Updated: Mar 16
A game-playing Baby Boomer gets a surprise last chance to ask her first crush on a date.
Sal Skupien plays Bingo in the Our Lady of Czestochowa church basement every Tuesday.
I know. I can’t believe it either.
“Smokin’” Sal Skupien—the hero of Haven High, former swim team captain and very first King of my Heart—back in town after all these years, just marking off B2s and N43s and O70s with a worn No. 2 pencil.
He looks different, of course. The last few decades have drawn lines all over his face and shriveled his ears and rounded his head into … well, a shiny cue ball. But his eyes are still bluer than Paul Newman’s and his voice has that unmistakable timbre.
We haven’t talked much since his return. I doubt he remembers me. Still, I relish that baritone every time Sal reaches the front of my check-in line.
“One please,” he roars.
“We’ve … we’ve got an Early Bird special this time,” I stammer because clearly, I’m 70 going on 17. “One card for $5, but...but three for $10.”
Sal shakes his head. “Just the one,” he says. “Thanks, though, Sara Beth.”
My rusty heart jumpstarts. My heavy eyelids flutter.
* * *
“If he remembers your name, you’ve got no choice,” Midge says as she counts the church’s cash. Her thumbs are masked by neon pink finger grips. “You have to ask him on a date.”
“Oh, please.” I pick at a piece of leftover coffee cake. “How do you figure?”
“Easy,” Midge says, pushing back the brim of her cerulean “Bingo Boss” hat. “Your first crush materializes after 100 years. It’s, like, you know...”
“Fate,” I whisper.
“A no-brainer.” Midge sets aside a pile of five-dollar bills. “You’re old as fuck. What do you have to lose?”
I look down at my liver spots. “We don’t even know if he’s single.”
“Oh, he’s single,” Midge says. “Never married, in fact, unless you count ‘to the job’. Retired police chief. Back in Haven after inheriting some property from a deceased aunt in this church district.”
“Polly Poniatowski, The Haven Maven, 1945,” I recall before crinkling my nose. “How do you know all that information?”
Midge rolls her eyes. “Facebook.”
“Ah.” I shake my head. “I haven’t gone on a real date in thirty years. I won’t pretend to know how to ask Sal Skupien on one.”
Midge pops the pink grips from her thumbs and flexes her fingers. “I have an idea.”
* * *
Sal Skupien sits at a corner table, sipping black coffee from a Styrofoam cup. The harsh basement lights burn a bright yellow. It is Saint Andrzejki’s Day, so the kitchen ladies put together a spread. The room smells of kielbasa and sauerkraut. I squeeze the tightly folded note in my pants pocket. Its sharp edges dig into my thigh.
“Oh, my, Midge, Midge,” I whisper. “This is a mistake.”
“Come on,” she says, setting a plate of pierogis on the refreshment table. “It’s a throwback. Everyone loves a throwback.”
I glance at the corner. Save for a solo Bingo card, Sal’s table is empty. No neon daubers, no bright waiters, no magnetic chips or cheery card-clearing wands. I think of the note, written in purple pen, covered in curlicues. “I suspect Sal Skupien is not into whimsy.”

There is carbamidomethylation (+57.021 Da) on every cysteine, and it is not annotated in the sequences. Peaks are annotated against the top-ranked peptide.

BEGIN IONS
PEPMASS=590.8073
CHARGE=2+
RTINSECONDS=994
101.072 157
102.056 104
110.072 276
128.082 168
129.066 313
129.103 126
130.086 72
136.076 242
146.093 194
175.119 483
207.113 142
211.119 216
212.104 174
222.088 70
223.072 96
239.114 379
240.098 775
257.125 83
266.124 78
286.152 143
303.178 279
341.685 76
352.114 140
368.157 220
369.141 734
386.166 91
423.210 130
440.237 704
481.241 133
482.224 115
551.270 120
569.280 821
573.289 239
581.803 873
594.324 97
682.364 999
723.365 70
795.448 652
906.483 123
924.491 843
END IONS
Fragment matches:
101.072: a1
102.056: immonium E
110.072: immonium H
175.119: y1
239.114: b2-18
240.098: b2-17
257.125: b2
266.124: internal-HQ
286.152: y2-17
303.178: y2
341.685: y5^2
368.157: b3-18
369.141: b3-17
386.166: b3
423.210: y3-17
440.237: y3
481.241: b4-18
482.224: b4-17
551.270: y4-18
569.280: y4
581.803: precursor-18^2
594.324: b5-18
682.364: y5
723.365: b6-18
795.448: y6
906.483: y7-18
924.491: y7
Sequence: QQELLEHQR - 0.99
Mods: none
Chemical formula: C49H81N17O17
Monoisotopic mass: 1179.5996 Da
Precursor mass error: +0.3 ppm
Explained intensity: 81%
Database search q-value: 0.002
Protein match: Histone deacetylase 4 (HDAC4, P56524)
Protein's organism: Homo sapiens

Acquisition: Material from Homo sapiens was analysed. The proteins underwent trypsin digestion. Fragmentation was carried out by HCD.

“So?” Midge says. “This isn’t about him.”
“No!” She whisper-yells. “It’s about you! Not dying with regrets, specifically.”
I smooth my lace-print poncho and notice the wrinkles in my beige linen pants. “You know, I’m fine dying with regrets …”
“SARA BETH!” Midge pulls the note out of my pocket. She slaps the wad of loose-leaf over my heart. “You can do this.”
“I can do this,” I say, but my head is shaking, left to right.
“You can do this,” Midge repeats. Her head shakes, up and down.
“I can do this.”
“You’re not a 15-year-old nerd anymore.”
“Well, I’m certainly not 15...”
“You wrote two books...”
“...and lost your virginity.”
“So, so long ago.”
“You had a husband.”
“Richard.” I nod. Gone ten years. May he rest in peace.
“And a hip replacement!”
“I am rather spry.”
“Quite spry,” Midge smiles. She whips me around by my shoulders and slaps my rear. “So, go get him, Tygrys.”
* * *
Fifty-five years ago, Sal Skupien and I were in this very church basement. He wore a crown and a sash, and everyone agreed he was a worthy Homecoming King. I wore a paisley dress and Coke-bottle glasses and spent most of the evening staring at the black-and-green linoleum. A lifetime has passed since that night, and yet, as I watch my feet shuffle across the floor, the feeling is all the same.
I’m a bit grateful for that once I reach the table.
“Hi, Sal,” I say.
“Sara Beth.” He nods.
“I...wrote you something.” I slip the note across the table. Sal cocks an eyebrow as he picks up the paper. “It’s a throwback,” I explain.
He turns the note over in his hand, looking for the opening flap. I watch him twist squares into triangles into parallelograms into squares into triangles. “Please come to Donut Sunday with me,” Sal finally reads aloud. “Circle ‘yes’ or ‘no’.”
I hear the closest table of church ladies snicker, but the laughter fades as soon as Sal picks up his pencil. Graphite grinds against paper. I’m dead, I think. I’ve died. Across the room, Midge mouths “no regrets”.
Sal returns the note without refolding it. I look down.
Behind me, someone yells: “Bingo!”
By Jeanine Skowronski
Jeanine Skowronski is a writer and journalist based in New Jersey. She was a finalist in NYC Midnight’s 2019 Short Story Challenge. Her work has appeared in Lunate Fiction.